In 2005, US officials went into overdrive in their media monitoring efforts, writing Washington that Hugo Chavez was “vigorously pushing” for the creation of a new South American news network named Telesur. US diplomats were concerned about such developments, and commented that, if Telesur proved to be successful, it might “promote Chavez’s ambitions for continental leadership” and even - horror of horrors - lead to “endogenous, (non-US) cultural development”. 

In a warning shot which threatened to undermine US-based media such as CNN, Chavez’s Minister of Information Andres Izarra announced that Al Jazeera would open an office in Caracas. The move seems to have alarmed the US embassy, which was seemingly concerned that the Middle Eastern network might collaborate with Telesur in future.   

In cloak and dagger fashion, US ambassador William Brownfield narrated how an anonymous “female journalist” representing Al Jazeera had “attended many government of Venezuela press conferences”. If that was not sufficient cause for concern, Brownfield added that the journalist in question had also participated in talk shows aired byVenezolana de Television, a state-owned TV station.

While researching my second book, I had the opportunity to interview Telesur's General Manager, Aram Aharonian, personally in Caracas, and asked him whether he was concerned that the Bush administration might react negatively to any Al Jazeera-Telesur collaboration [to see the more unexpurgated interview, which came out in my hometown paper Brooklyn Railclick here]. Aharonian dismissed any such preoccupations, remarking: “Look, we collaborate with Al Jazeera just as we do with Voice of America. A delegation from Voice of America came to our offices last month, and we came to an agreement to exchange news and images.”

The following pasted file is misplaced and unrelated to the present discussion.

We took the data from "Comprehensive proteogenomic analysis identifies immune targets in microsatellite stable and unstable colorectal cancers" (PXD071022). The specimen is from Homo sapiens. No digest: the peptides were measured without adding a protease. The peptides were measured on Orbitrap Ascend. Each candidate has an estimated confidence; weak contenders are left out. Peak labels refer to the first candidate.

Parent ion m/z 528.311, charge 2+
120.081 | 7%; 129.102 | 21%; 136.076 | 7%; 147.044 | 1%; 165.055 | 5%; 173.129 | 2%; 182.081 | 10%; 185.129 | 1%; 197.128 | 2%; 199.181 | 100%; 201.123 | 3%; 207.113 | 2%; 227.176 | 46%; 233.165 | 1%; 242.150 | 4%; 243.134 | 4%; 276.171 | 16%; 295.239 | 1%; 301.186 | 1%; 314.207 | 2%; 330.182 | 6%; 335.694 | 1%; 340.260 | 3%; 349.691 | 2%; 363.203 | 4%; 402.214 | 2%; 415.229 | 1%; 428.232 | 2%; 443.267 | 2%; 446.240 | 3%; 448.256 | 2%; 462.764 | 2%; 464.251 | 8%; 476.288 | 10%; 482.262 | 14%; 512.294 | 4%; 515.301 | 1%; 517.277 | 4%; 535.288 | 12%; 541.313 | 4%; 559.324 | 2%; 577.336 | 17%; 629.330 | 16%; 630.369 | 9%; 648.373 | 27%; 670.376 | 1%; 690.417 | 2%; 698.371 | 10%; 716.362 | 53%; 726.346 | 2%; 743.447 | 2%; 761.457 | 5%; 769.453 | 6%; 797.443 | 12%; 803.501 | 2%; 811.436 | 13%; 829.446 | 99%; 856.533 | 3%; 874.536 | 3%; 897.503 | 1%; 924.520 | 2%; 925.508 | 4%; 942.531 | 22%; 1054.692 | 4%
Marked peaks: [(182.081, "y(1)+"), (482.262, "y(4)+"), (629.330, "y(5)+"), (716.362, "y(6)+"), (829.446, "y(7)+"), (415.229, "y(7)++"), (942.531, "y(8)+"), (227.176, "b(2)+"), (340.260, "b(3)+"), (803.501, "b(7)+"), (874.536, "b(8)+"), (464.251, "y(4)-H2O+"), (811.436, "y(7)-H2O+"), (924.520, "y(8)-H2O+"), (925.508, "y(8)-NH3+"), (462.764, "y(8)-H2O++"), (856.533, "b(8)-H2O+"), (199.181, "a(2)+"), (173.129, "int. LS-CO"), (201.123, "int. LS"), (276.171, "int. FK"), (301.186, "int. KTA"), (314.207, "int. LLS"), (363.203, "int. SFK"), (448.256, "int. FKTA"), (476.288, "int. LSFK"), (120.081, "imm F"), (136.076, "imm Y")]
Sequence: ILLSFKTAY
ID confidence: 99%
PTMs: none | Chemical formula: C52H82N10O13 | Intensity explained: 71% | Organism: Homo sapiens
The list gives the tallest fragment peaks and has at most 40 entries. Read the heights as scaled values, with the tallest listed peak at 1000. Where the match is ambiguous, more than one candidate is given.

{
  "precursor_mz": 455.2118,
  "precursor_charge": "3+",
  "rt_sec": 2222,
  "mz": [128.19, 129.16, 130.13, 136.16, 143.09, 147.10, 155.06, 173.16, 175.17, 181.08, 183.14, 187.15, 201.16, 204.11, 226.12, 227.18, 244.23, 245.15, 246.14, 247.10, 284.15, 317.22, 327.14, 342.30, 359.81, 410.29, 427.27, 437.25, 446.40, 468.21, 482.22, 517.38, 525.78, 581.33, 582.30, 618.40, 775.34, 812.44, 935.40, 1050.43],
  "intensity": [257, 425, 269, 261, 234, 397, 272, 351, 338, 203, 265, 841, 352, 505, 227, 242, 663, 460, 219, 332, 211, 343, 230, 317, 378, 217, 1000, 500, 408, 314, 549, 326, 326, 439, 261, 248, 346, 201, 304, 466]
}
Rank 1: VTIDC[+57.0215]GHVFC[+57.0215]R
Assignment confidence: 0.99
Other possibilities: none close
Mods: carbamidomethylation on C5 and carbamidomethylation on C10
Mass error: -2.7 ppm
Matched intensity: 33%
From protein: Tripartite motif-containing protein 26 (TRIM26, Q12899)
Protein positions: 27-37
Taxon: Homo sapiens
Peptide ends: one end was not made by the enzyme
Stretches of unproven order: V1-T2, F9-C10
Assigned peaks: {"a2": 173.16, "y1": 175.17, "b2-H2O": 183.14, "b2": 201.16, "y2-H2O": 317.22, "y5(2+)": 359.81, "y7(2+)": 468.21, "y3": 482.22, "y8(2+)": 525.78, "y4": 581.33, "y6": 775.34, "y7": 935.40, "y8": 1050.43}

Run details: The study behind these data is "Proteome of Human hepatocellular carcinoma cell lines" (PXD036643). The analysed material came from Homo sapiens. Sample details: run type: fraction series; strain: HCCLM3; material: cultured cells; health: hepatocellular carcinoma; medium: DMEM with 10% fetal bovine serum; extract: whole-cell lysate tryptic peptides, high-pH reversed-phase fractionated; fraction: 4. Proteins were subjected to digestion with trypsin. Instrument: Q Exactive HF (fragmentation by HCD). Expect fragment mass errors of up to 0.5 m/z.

To Brownfield and US diplomats, however, Al Jazeera and Telesur seem to have represented a common hostile front. Indeed, in his communication to Washington, Brownfield even conflated the two, remarking at one point that Telesurcould represent “the birth of al-Chavezeera,” or “Chavez’s own CNN.”  What is more, Al Jazeera could provide Telesurwith “provocative” film footage from the Middle East, which could then be dubbed into Spanish. Shortly thereafter, the Bush administration’s fears came to pass when Telesur began to broadcast in earnest.  Moreover, a year after Brownfield sent his cable to the State Department, Telesur announced an official content-sharing agreement with Al Jazeera. In Washington, Connie Mack, a right-wing Republican Congressman from Florida, remarked that the decision was designed to create a “global television network for terrorists”.

Concern over Cuban connection

For years, Washington has waged an anti-Castro propaganda war on Cuba through the likes of Radio Marti, and therefore not surprisingly the spectre of Cuban-Venezuelan media collaboration looms large in Brownfield’s cable. While the US ambassador noted that Telesur appeared to have “weak legs” for the time being, the diplomat worried that the network would spread pro-Venezuelan and even pro-Cuban ideas.

During my own interview with Aharonian, I asked the Telesur General Manager whether he thought the network would contribute to the end of Cuba’s isolation. “Cubans,” he remarked, have had “a very siege-like mentality, ie that everything that comes from the outside is bad, it’s necessary to defend ourselves, etc. The US has been trying to transmit its media to Cuba for forty years, and it has done it poorly - Radio Marti, for example.”

"We have a different approach," Aharonian added. "We see our presence in Cuba as an opportunity to get the Cuban people more informed about what is happening in Latin America and in the world. We now get three hours on prime time on Cuban television. In a certain sense, we have a captive audience as there’s not a lot of opportunities to change channels. For us, it’s a beneficial arrangement, and also for Cuba."

Perhaps, the possibility of greater Cuban-Venezuelan cultural exchange was exactly what bothered US officials. According to Brownfield, Aharonian was a radical Uruguayan exile who originally came to Caracas in the 1980s to open an office of the Cuban media outlet Prensa Latina. Asking around in Caracas for further information on Aharonian, the US embassy located an unnamed foreign correspondent who was all too happy to smear the reputation of a fellow colleague in the interests of furthering US intelligence. According to the reporter, Aharonian had “formal or informal ties” to Cuban spies. 

Assessing Telesur’s trajectory